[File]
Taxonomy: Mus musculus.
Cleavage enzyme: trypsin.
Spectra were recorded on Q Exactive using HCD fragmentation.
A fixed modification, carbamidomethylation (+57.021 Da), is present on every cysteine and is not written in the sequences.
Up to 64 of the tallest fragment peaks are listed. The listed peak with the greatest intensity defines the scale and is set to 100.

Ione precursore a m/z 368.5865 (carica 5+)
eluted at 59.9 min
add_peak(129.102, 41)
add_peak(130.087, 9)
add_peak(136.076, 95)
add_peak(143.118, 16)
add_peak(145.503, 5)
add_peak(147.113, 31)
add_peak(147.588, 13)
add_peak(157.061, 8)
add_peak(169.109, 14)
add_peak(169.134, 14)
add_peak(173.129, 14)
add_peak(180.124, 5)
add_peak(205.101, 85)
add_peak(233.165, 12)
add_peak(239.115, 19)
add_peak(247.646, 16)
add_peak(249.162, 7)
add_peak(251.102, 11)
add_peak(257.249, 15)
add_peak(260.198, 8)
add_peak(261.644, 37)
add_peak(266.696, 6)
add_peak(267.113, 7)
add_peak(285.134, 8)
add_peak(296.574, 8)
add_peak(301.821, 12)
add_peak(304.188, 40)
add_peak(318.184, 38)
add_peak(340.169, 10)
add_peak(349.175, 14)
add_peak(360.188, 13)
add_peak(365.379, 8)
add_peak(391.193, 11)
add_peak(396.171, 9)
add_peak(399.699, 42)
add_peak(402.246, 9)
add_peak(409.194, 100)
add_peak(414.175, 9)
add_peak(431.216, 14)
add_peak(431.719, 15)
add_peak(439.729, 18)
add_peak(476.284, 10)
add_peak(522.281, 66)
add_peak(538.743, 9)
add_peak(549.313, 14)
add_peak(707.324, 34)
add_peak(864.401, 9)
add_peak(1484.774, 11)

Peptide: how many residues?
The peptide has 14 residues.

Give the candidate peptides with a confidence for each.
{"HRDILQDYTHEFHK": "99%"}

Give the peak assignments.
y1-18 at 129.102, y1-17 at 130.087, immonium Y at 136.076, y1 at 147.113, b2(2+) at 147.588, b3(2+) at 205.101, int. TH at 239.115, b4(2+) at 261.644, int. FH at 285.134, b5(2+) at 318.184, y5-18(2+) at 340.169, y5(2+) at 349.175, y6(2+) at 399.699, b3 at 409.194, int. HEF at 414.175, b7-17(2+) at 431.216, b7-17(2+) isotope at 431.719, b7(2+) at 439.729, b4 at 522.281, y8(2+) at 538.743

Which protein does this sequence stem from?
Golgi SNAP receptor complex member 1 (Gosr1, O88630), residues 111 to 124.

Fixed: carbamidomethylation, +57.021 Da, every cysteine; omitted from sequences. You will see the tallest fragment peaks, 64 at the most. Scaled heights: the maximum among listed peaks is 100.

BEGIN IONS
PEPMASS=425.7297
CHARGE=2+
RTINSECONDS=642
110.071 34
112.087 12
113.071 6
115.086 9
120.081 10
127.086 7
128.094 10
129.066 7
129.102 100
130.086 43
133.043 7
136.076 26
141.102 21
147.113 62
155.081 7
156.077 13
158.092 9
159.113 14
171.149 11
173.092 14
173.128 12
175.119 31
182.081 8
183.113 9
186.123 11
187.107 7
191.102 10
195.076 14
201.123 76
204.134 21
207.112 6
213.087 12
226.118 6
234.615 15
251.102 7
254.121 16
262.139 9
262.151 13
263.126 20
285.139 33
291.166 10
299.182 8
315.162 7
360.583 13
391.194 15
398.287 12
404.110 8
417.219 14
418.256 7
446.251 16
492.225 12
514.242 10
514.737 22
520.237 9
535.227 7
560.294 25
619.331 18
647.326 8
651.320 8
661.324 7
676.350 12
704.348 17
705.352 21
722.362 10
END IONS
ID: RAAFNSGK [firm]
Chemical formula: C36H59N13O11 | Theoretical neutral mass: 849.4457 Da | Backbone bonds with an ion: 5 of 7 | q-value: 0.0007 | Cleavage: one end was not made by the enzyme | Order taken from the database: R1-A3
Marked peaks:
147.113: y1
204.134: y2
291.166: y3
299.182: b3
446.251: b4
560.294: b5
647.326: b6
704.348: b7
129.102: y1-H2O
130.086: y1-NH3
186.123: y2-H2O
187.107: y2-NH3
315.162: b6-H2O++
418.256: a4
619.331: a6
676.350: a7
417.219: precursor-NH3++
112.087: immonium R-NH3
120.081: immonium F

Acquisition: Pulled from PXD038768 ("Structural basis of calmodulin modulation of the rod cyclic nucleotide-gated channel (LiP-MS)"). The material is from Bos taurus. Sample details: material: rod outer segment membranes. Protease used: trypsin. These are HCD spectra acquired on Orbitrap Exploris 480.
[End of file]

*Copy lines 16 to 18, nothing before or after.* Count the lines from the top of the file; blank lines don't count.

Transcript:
add_peak(169.109, 14)
add_peak(169.134, 14)
add_peak(173.129, 14)